Of course, at one time, the Cinderella pumpkin variety didn’t exist at all. Its journey from its ancestral wilds and cultivated gardens of Native Americans, to its birth in France, and back home again to the Americas is a chronicle worthy of any fairy tale hero. All pumpkins originated in Central America, according to most research, although some suggests they were also native to certain areas of South America. They may have existed for as long as 10,000 years.

Europeans discovered them growing in Native American gardens along with corn and beans, sometimes grown in the famous “Three Sisters” companion planting method of planting nitrogen fixing beans to climb up the heavy nitrogen feeding corn stalks, with pumpkins surrounding them as a sort of living mulch. A theory of how the fruit reached the North American natives suggests that pumpkins were initially introduced from southern locations in friendly trade, and their usefulness replaced some of the previously cultivated and foraged native plants of North America. The Natives ate the pumpkin seeds as food and medicine, and also ate roasted strips of pumpkin. Dried pumpkin was even reportedly used for weaving.

When Europeans arrived in the New World, they invented the first pumpkin pie by scooping out the pumpkin’s seeds and baking it filled with milk, honey and spices. Some of them also brought the Old World tradition of carving the turnips and potatoes familiar in their northern European homeland into scary faces lit with coal or candles to frighten away evil spirits. The pumpkin, they soon found, made a much better spook lantern.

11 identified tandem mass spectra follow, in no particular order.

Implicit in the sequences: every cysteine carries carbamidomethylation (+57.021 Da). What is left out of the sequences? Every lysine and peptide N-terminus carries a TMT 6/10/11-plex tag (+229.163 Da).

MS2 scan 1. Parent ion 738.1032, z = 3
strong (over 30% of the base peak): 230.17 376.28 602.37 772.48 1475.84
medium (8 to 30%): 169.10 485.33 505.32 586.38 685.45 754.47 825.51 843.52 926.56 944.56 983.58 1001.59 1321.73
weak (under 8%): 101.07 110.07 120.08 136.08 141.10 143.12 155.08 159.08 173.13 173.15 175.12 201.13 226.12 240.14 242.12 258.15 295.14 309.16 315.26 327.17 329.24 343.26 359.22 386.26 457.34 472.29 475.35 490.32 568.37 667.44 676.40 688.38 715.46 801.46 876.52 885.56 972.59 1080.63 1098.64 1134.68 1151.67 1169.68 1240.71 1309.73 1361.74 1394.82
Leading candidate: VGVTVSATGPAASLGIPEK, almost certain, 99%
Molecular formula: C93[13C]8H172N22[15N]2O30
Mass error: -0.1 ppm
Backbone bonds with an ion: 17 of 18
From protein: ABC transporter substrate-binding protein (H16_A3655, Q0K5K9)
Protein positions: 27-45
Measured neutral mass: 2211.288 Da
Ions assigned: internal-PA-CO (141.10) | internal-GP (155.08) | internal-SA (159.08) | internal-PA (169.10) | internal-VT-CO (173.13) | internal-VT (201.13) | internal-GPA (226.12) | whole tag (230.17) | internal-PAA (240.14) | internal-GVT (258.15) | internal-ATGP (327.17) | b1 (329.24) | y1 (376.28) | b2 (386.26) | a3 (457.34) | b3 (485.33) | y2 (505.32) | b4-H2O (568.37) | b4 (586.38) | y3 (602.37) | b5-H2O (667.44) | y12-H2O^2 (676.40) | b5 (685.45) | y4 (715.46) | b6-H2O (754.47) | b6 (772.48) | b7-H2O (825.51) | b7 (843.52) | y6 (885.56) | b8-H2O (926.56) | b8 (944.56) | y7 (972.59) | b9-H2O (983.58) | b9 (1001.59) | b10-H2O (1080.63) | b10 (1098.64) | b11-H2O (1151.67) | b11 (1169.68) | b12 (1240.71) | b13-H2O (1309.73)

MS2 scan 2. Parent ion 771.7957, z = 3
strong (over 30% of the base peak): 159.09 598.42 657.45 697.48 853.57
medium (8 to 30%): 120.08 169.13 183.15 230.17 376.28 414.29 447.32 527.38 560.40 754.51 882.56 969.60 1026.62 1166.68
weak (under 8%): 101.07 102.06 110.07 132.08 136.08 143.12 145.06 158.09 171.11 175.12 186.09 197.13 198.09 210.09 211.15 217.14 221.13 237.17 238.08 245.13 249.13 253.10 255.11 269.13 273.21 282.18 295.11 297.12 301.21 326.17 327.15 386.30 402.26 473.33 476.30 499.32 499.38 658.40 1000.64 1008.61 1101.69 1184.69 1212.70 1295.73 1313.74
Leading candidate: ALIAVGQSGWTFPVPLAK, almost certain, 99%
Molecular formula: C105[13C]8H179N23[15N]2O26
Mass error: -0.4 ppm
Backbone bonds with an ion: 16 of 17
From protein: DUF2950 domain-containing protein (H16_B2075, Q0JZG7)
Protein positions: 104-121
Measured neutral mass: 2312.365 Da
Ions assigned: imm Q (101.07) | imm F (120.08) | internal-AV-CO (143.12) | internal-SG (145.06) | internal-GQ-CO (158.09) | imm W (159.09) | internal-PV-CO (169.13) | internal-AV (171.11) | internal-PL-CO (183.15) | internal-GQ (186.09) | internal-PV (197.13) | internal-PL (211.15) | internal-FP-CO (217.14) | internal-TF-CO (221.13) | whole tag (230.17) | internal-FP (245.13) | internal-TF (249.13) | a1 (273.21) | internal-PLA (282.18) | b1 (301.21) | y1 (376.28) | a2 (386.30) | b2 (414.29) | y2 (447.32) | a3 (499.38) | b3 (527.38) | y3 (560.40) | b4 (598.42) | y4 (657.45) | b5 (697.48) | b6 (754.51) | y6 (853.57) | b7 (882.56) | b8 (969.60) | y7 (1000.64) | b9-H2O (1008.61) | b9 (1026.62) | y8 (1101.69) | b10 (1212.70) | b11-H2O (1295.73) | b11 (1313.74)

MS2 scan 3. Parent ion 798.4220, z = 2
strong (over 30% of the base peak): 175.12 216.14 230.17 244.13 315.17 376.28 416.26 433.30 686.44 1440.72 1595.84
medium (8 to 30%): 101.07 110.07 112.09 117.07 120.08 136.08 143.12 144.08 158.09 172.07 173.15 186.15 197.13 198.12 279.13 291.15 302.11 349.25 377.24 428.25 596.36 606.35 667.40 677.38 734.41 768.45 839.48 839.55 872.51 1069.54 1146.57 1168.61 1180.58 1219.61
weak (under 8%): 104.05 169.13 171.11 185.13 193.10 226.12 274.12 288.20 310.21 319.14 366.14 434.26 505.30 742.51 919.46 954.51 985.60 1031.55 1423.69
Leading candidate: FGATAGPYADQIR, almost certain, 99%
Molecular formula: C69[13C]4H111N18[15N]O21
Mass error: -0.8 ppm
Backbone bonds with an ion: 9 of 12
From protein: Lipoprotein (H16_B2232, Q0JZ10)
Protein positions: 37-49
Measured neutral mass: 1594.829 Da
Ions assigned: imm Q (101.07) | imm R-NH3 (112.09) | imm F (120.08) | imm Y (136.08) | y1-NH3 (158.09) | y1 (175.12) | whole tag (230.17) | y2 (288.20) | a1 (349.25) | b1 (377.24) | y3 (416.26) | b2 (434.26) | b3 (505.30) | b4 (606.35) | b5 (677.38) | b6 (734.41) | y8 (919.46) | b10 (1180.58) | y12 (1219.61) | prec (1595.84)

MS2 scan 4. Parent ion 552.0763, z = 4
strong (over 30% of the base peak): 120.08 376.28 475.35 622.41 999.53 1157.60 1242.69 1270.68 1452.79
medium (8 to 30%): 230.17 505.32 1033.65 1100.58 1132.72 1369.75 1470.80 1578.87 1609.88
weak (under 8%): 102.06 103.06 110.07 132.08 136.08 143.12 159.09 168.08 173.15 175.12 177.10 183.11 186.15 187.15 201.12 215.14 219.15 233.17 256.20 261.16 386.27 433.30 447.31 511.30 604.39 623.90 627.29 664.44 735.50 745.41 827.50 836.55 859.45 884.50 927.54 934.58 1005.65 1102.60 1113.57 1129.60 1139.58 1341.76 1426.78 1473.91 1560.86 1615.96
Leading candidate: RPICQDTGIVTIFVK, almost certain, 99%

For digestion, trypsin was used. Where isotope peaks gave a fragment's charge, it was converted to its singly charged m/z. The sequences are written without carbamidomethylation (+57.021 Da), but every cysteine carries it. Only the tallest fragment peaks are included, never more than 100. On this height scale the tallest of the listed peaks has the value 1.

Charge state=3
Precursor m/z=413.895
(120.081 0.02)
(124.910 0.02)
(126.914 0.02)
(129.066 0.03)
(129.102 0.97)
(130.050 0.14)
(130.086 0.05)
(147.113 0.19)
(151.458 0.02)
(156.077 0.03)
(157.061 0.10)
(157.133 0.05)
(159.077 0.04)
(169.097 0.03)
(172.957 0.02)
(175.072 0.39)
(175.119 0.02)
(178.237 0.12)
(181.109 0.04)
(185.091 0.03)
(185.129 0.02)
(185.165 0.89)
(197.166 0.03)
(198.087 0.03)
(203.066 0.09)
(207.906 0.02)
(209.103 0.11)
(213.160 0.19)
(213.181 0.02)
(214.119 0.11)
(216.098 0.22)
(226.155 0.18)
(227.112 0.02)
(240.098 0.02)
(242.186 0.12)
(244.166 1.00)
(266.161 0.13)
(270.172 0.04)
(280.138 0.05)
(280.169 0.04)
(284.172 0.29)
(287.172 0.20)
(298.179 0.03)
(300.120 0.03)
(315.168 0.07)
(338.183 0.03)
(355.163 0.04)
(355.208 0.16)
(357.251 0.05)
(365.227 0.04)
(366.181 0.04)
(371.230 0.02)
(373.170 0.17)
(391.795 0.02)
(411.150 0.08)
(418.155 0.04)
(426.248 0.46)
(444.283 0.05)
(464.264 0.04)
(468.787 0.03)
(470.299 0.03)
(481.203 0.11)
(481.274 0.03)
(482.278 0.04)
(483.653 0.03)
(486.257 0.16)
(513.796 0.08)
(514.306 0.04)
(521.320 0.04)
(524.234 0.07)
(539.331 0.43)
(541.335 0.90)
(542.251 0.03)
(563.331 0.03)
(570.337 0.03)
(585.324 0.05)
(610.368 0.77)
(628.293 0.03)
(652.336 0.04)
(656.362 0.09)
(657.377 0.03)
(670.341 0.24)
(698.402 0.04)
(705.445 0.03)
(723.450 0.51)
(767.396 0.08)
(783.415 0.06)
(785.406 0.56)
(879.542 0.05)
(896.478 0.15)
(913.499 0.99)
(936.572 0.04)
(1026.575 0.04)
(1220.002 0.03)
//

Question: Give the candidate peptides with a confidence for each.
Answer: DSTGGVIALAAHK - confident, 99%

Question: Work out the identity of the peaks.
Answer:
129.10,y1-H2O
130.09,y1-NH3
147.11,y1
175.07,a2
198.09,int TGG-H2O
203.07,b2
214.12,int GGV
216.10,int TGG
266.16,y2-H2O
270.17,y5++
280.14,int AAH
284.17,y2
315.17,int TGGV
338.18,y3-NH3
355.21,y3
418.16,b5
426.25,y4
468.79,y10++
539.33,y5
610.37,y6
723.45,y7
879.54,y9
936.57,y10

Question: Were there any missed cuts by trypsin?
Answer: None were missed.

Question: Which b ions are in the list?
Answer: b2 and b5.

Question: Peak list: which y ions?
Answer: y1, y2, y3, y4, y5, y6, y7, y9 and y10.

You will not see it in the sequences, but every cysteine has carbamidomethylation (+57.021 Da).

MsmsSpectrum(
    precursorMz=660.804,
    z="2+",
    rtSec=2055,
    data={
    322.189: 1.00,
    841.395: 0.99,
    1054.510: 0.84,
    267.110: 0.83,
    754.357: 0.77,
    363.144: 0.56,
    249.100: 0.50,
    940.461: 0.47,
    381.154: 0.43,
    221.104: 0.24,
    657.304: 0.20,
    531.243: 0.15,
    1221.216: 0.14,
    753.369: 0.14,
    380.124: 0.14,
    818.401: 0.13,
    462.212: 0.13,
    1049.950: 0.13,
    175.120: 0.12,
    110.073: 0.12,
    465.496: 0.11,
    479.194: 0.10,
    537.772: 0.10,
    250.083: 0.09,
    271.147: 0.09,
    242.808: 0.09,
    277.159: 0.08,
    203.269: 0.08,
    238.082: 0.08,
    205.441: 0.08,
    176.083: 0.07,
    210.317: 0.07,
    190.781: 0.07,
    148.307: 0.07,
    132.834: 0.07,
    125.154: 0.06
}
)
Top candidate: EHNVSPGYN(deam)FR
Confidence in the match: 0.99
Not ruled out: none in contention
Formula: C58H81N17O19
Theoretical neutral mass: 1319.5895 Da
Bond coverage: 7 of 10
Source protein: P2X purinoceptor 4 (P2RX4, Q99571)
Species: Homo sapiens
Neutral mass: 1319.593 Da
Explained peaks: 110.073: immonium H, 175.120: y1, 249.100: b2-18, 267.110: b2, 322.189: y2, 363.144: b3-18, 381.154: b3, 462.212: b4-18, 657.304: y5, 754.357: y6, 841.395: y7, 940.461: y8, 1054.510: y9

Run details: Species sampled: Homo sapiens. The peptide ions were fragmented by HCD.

Pumpkins were so enjoyed in the New World, that Pumpkin seeds soon made their way across the sea to the Old World. These winter squashes eventually spread around the globe, with natural selection amidst various cultures allowing a rainbow of new colors and shapes to emerge. It is reported that some settlers believed the Natives called this autumn ripening fruit an “isqoutm squash.” The final christening of it as ‘pumpkin’ appears to have started from the Greek term “pepon,” which means "large melon."  The French pronounced it "pompon," and the English language further modified it to "pumpion." Finally, American colonists began calling it “pumpkin,” and this word first appeared in the 17th century amidst a variety of literature, including a rare preserved piece entitled, The Pilgrim Pumpkin Rhyme written in the late 1600s by a Plymouth Plantation colonist, the nursery rhyme Peter, Peter, Pumpkin Eater, and that story of a cinder maid visited by her fairy godmother.